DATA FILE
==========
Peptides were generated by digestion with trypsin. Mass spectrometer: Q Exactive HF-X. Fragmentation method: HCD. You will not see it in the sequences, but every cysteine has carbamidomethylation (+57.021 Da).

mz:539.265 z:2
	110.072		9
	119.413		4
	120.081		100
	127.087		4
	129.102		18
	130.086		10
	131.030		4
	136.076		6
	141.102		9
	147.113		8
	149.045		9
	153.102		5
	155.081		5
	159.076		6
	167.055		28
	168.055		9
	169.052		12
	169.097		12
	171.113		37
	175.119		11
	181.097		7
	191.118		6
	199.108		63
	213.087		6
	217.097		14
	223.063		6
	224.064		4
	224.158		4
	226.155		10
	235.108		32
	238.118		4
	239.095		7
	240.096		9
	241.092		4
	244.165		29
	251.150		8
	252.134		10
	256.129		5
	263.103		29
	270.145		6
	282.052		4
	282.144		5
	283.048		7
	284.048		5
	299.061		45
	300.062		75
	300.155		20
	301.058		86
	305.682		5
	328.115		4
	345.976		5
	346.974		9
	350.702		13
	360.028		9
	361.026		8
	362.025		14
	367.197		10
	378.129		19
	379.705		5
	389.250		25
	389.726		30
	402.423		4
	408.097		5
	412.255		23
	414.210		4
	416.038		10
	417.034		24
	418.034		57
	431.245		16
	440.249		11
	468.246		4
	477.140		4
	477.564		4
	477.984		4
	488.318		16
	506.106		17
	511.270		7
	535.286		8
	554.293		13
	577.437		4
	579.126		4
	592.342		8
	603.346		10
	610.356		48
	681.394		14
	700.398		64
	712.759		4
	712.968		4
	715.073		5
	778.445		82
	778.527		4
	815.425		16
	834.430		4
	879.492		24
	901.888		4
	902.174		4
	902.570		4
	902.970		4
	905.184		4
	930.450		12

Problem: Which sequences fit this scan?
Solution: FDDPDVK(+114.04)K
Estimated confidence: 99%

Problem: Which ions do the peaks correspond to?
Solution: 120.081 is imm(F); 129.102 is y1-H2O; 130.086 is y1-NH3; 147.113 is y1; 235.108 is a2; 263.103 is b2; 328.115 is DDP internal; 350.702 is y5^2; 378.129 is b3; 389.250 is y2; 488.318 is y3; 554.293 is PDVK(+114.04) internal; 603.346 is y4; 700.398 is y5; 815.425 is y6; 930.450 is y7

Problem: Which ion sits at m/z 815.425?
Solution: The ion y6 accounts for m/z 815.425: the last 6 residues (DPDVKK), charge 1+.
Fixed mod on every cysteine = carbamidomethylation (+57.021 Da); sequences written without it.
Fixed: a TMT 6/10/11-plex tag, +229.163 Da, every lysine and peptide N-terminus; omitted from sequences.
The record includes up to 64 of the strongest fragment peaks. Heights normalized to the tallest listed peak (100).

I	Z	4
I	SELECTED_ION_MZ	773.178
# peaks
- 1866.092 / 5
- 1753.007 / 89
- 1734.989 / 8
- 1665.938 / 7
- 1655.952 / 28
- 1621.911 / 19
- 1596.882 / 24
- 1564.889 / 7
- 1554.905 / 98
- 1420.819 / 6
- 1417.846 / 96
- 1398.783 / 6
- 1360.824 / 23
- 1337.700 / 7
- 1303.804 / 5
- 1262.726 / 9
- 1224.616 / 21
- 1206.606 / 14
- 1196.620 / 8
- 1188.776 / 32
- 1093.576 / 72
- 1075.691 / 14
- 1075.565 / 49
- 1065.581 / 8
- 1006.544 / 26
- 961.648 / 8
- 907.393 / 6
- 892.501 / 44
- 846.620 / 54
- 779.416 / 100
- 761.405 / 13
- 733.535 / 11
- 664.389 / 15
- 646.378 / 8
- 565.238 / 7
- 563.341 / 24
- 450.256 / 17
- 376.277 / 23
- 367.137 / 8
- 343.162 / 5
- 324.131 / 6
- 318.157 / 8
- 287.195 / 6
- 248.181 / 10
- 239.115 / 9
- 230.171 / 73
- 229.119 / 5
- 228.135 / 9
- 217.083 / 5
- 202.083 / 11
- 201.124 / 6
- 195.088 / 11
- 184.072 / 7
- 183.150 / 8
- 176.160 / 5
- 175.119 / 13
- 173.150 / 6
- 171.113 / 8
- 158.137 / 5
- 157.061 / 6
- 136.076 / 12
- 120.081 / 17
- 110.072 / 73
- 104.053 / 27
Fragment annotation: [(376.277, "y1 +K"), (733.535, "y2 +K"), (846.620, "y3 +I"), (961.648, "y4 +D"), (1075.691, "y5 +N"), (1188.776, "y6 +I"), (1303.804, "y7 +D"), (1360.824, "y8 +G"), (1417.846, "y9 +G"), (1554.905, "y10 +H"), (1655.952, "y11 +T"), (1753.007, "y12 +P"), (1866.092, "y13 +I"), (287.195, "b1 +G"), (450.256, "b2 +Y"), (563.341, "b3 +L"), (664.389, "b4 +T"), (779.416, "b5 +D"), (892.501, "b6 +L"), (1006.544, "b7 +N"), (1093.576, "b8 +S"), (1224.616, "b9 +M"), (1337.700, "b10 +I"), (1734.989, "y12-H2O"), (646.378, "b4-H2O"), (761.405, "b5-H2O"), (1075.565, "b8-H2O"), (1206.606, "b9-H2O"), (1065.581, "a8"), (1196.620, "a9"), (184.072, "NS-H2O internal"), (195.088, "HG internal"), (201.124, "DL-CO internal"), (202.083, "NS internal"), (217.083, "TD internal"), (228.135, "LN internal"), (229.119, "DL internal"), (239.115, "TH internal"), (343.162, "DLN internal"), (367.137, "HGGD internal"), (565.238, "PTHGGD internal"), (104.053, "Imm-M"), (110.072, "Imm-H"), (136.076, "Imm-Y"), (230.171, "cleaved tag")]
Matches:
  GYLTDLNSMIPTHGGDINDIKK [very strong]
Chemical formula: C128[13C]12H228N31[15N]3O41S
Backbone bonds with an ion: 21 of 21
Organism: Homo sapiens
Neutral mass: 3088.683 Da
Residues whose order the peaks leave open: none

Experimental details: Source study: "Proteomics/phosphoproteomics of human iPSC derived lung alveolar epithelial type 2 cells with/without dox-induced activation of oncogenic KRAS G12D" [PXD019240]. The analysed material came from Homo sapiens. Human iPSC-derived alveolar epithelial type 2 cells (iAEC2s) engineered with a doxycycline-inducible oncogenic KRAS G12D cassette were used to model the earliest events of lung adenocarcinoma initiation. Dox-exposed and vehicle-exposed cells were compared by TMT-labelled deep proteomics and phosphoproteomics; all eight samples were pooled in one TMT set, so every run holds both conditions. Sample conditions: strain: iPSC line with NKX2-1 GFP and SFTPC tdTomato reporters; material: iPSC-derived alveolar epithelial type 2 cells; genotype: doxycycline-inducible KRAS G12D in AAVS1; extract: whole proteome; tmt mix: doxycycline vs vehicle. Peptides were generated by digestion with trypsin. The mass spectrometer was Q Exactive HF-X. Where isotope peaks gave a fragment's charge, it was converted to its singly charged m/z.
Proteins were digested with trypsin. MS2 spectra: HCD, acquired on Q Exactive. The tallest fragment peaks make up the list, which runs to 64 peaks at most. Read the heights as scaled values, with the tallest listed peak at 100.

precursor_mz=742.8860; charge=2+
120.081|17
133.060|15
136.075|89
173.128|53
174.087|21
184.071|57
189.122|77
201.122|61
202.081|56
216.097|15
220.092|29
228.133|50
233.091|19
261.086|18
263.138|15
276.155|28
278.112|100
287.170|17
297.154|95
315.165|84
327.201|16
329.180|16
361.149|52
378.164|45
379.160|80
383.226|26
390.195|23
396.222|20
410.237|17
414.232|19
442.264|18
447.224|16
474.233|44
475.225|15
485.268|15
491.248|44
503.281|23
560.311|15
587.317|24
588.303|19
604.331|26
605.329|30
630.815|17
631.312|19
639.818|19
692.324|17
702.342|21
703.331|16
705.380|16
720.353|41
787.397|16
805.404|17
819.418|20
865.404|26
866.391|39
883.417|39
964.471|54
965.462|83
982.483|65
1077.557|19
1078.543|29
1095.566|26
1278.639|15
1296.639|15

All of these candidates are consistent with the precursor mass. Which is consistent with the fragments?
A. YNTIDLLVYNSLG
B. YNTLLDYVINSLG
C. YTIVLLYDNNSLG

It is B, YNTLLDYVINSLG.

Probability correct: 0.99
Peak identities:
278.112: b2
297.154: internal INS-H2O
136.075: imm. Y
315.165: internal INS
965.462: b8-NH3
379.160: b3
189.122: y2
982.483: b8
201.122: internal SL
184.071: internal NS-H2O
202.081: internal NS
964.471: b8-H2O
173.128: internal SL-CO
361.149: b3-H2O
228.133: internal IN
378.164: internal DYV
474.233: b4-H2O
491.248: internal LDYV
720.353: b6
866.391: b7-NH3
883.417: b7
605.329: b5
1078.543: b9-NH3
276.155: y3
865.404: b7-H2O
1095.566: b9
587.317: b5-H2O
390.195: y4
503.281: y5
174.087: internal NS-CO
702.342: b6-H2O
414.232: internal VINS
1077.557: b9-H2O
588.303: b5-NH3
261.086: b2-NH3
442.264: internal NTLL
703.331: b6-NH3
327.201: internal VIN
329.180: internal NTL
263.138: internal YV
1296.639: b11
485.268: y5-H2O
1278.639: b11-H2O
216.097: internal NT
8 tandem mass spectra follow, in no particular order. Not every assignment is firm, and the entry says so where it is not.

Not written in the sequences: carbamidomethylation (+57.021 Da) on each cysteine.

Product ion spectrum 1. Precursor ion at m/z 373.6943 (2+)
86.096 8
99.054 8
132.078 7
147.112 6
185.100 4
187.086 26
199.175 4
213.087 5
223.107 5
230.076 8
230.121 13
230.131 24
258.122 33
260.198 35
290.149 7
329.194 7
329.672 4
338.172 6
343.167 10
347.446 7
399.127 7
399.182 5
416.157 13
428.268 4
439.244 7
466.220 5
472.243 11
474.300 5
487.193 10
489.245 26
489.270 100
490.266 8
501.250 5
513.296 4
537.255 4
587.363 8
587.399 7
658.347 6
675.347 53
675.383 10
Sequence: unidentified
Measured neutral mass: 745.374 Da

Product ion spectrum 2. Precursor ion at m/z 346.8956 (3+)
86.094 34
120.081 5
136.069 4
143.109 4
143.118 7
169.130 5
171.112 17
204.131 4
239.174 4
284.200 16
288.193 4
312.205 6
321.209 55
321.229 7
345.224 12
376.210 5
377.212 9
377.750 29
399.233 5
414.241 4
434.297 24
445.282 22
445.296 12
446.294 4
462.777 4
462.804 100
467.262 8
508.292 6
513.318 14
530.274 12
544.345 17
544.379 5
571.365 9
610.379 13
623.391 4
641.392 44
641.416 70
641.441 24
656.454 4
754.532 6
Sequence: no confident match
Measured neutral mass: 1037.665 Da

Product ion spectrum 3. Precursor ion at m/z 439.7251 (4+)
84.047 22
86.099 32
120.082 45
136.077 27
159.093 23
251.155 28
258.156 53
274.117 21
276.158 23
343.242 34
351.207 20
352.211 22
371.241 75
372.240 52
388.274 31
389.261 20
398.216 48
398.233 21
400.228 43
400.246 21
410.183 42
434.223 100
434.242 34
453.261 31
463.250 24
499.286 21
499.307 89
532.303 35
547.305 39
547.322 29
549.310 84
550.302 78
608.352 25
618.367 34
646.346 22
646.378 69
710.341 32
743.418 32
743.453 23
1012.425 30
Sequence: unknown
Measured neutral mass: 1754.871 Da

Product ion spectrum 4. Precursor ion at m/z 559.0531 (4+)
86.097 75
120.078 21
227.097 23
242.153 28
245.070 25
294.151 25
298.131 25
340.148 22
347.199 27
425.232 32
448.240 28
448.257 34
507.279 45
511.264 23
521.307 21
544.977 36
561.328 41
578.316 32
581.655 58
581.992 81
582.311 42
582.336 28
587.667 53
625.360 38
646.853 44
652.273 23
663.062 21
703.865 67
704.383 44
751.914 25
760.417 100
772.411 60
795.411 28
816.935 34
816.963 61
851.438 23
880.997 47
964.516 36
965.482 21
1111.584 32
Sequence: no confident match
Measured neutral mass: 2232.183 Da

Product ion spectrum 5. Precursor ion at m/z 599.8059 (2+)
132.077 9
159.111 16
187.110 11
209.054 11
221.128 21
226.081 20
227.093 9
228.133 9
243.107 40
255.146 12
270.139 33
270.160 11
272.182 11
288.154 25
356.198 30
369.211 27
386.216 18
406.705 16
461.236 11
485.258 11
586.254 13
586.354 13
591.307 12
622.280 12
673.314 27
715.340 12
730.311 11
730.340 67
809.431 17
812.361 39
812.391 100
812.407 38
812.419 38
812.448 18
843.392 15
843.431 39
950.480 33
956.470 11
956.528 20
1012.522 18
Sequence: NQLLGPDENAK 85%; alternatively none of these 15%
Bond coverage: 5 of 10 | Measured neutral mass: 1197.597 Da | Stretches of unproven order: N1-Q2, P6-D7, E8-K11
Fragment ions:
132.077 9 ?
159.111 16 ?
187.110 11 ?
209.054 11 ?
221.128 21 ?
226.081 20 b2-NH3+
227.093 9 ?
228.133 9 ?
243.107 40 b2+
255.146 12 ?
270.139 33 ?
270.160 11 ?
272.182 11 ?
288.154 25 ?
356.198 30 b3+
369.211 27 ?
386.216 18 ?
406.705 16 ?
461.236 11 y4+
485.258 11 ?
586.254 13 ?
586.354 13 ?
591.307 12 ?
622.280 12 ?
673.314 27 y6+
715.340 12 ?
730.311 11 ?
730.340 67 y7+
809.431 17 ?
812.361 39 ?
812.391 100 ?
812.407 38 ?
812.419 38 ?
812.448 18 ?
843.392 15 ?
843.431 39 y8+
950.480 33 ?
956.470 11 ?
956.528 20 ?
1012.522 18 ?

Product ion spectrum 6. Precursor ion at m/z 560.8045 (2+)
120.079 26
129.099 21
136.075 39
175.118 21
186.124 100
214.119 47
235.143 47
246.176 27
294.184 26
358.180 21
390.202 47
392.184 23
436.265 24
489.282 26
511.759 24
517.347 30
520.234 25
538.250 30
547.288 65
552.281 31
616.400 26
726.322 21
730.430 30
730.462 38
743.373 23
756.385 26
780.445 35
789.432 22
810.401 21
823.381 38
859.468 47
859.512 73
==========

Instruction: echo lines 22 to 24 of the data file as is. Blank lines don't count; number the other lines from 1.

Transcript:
	175.119		11
	181.097		7
	191.118		6